Avoid Harassing Calls from Telemarketers
Phone calls at home may also lead to trouble. To cut down on telemarketing calls, put your number on the Do Not Call Registry. You can do this online or by calling the Registry toll free at 1-888-382-1222.
Usually, scam calls ask you for help in fighting crime or ask you for personal information. Some will pretend to be a bank or credit card company and say, "We just want to verify the information on your account; please give us your Social Security Number."
Never give personal information to strangers or telemarketers who call you. The easiest way to handle them is to say, "I am busy right now, please give me your name and number and I will call you back."
If the caller claims to be from your bank, look up the number for the bank and call the bank using the number that you look up - do not trust or use the number given by the caller.
Some callers ask for your account number to transfer money for a donation. Simply say you prefer to mail a check and ask the caller to have information about the charity mailed to your home address.
If You Suspect a Scam or Have Been a Victim
Sadly, some of us will be victims of home repair or phone schemes or break-ins. If that happens it is best to report crimes or ask for help.
Mr. Roberts said, "I was so foolish." He felt he should have known better. Falling for a scam can lead us to be ashamed and embarrassed. Since most of us want to remain independent at home, we might be afraid we will lose our independence if we report the scam. We may think, "My family will believe I cannot take care of myself and will put me in a nursing home."
In many cases, families understand that criminals can be very convincing, and the fact that you are fighting back by reporting the crime shows you are taking care of yourself.
Some people do not report crimes because they are afraid of the justice system, are uneasy about going to court, do not understand the language or know what to expect. Those reasons for not reporting crime are common, but they are not correct.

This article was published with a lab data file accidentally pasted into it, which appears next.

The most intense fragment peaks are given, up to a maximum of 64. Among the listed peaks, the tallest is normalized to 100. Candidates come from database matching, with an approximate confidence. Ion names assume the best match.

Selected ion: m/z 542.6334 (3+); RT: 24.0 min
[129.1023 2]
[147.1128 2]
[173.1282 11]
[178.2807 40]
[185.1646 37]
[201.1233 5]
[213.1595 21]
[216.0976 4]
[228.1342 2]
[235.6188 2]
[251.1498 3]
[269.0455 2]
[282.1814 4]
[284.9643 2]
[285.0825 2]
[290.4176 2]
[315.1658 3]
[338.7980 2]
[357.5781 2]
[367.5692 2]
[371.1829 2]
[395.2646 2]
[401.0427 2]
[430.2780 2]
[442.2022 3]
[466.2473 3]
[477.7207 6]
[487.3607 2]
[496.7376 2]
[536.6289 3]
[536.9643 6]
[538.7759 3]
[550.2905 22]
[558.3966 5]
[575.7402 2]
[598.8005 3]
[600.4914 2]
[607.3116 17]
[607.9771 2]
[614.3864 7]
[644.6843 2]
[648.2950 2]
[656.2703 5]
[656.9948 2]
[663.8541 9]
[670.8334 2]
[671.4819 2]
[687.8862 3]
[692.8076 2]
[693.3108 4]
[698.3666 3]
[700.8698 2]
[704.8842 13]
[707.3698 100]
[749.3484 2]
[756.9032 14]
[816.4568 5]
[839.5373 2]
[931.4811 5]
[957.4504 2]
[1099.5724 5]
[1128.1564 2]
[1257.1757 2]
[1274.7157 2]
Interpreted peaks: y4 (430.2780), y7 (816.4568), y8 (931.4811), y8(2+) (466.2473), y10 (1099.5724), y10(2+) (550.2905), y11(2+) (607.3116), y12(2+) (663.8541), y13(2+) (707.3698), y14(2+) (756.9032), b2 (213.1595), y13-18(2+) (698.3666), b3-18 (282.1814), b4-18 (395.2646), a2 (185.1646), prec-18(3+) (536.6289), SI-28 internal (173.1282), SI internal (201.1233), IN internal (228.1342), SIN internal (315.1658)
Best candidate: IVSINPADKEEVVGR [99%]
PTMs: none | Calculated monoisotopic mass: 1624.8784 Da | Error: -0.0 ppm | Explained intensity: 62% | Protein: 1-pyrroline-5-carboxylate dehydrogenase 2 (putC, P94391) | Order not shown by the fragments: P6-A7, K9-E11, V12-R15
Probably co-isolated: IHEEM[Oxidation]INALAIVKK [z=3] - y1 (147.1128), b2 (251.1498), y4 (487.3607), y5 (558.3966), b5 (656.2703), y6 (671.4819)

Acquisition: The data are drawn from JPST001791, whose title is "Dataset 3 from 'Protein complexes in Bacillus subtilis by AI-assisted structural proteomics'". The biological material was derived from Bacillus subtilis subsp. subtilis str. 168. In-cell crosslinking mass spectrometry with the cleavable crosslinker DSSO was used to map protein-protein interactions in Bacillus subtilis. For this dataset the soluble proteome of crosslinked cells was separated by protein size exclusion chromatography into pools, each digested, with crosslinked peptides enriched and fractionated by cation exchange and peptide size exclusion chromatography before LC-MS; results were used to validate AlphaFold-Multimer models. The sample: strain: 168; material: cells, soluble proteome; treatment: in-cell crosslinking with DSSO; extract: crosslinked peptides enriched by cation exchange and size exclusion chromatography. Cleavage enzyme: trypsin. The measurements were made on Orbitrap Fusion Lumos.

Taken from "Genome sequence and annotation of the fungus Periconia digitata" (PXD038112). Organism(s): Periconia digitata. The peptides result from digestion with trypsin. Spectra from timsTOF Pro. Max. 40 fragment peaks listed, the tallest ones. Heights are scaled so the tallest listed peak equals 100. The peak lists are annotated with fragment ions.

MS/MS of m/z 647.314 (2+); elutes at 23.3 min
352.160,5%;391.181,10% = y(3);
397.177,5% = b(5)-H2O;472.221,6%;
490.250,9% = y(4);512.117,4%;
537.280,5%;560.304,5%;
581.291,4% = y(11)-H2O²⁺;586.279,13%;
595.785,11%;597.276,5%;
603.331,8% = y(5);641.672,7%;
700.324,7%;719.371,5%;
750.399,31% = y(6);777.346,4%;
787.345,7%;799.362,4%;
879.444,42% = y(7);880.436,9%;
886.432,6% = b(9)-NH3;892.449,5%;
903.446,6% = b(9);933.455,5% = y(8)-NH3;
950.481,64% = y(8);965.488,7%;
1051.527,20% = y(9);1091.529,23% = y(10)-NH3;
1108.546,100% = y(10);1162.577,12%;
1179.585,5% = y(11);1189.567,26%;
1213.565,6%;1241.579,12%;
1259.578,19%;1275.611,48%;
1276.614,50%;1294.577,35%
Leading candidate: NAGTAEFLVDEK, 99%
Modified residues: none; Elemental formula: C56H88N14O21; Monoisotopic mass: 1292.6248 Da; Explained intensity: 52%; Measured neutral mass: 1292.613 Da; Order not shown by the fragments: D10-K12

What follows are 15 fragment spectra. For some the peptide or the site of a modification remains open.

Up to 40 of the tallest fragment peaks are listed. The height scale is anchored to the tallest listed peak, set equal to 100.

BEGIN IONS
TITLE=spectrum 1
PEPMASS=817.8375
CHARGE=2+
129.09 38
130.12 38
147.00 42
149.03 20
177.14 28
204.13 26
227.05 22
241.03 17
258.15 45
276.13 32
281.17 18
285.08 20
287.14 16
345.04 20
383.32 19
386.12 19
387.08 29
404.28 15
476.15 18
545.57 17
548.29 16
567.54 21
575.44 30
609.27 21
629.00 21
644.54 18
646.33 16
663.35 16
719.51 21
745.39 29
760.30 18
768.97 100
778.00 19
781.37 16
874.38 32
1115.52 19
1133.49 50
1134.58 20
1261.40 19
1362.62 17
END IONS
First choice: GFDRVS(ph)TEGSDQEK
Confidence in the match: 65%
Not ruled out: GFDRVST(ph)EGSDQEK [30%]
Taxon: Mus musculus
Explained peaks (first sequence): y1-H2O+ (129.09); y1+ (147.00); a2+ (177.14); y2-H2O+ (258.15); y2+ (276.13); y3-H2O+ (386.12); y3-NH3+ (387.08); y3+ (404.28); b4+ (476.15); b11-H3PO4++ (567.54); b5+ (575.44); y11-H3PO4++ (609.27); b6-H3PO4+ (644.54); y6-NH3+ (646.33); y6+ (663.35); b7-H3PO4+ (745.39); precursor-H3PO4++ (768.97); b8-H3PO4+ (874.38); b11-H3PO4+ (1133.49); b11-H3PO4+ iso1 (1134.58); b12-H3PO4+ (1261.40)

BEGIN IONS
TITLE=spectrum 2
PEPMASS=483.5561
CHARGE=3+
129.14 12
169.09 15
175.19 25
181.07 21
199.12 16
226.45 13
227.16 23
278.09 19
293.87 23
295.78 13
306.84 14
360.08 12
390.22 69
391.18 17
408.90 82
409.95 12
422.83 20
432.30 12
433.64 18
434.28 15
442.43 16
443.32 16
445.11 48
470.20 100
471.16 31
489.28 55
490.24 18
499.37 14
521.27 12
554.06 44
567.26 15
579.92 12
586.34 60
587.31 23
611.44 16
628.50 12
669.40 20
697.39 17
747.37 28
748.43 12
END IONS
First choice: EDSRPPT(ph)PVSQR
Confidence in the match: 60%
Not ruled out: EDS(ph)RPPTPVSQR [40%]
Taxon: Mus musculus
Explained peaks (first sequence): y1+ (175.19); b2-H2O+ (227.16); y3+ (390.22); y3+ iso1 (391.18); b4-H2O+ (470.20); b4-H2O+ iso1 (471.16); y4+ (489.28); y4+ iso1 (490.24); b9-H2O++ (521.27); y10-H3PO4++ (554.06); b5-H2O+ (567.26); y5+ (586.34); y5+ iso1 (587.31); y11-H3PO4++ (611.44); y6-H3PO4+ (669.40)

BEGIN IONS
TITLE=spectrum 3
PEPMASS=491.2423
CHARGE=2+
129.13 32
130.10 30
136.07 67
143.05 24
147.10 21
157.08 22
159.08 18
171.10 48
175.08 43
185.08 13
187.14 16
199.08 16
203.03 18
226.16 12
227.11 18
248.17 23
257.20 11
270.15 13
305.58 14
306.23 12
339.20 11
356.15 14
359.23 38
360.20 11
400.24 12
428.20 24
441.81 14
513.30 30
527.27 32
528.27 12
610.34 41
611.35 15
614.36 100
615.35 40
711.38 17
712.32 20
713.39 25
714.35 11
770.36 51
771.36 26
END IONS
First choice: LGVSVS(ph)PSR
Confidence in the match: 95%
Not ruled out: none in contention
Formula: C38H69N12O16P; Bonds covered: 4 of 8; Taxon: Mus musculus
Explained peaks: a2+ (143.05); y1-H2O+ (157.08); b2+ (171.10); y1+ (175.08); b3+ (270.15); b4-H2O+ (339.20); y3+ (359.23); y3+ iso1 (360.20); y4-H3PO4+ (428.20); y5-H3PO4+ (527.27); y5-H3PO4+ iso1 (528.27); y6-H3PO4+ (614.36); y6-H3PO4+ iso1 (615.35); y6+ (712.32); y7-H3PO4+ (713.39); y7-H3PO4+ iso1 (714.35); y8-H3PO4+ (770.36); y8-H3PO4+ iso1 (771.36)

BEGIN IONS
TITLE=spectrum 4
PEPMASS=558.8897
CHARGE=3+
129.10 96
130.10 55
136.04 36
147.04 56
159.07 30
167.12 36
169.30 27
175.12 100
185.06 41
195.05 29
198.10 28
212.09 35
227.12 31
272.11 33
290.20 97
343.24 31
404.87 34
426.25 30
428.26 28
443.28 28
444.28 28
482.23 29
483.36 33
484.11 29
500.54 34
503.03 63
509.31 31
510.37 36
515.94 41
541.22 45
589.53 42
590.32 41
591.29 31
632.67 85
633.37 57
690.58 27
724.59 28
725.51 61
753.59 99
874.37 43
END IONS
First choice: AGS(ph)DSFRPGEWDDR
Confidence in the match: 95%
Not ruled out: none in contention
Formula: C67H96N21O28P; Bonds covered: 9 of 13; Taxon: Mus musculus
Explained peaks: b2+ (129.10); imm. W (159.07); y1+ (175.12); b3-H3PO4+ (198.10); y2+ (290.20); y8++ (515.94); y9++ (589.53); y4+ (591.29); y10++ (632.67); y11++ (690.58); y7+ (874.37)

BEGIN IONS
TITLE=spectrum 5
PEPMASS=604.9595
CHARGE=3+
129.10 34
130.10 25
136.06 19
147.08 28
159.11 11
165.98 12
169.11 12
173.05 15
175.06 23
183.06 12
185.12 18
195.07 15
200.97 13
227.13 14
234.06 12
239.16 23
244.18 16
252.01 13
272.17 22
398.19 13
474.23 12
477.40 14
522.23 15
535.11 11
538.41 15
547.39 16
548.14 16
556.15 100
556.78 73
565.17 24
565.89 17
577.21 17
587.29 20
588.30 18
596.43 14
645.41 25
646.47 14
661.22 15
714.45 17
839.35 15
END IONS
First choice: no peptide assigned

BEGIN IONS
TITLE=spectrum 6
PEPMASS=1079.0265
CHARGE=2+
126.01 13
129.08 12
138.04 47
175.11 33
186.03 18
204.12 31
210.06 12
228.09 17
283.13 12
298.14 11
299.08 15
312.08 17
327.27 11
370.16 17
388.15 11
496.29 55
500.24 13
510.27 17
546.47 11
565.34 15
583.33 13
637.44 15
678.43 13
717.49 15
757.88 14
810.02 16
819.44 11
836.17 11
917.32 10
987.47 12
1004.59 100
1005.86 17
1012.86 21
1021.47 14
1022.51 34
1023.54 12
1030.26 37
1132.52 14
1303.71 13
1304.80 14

Police officers and the city and county courts take extra care to help victims of crime. The State of Ohio has special victim's assistance programs. In some cases, you may be compensated for your losses. There are people who will help you if you need an interpreter. Some communities will help you get to and from court and assign someone to be with you in court.
It can almost be guaranteed that you will feel safer if you do report a crime. Feeling safe often means doing your best to care for yourself and your neighborhood. Remember these key points for staying safe:
- Be aware of your surroundings.
- Keep your home and garage locked when you are at home and when you are out.
- Pay attention if you "sense" that something is wrong.
- Be confident, stand tall, look people in the eye.
- Report all scams, crimes or attempted crimes to the police.
For more information on staying safe, consult the list below for your county's Area Agency on Aging:
- Ashtabula County - 440-998-6750 [north]; 440-437-6311[south]
- Cuyahoga County - 216-621-0303, ext. 1131
- Geauga County - 440-279-2130
- Lake County - 440-205-8111
- Lorain County - 330-326-4800
This article was written by Susan E. Kay, Manager of the Family Caregiver Support Program at the Western Reserve Area Agency on Aging and reprinted with permission from The Alert, a publication of The Legal Aid Society of Cleveland.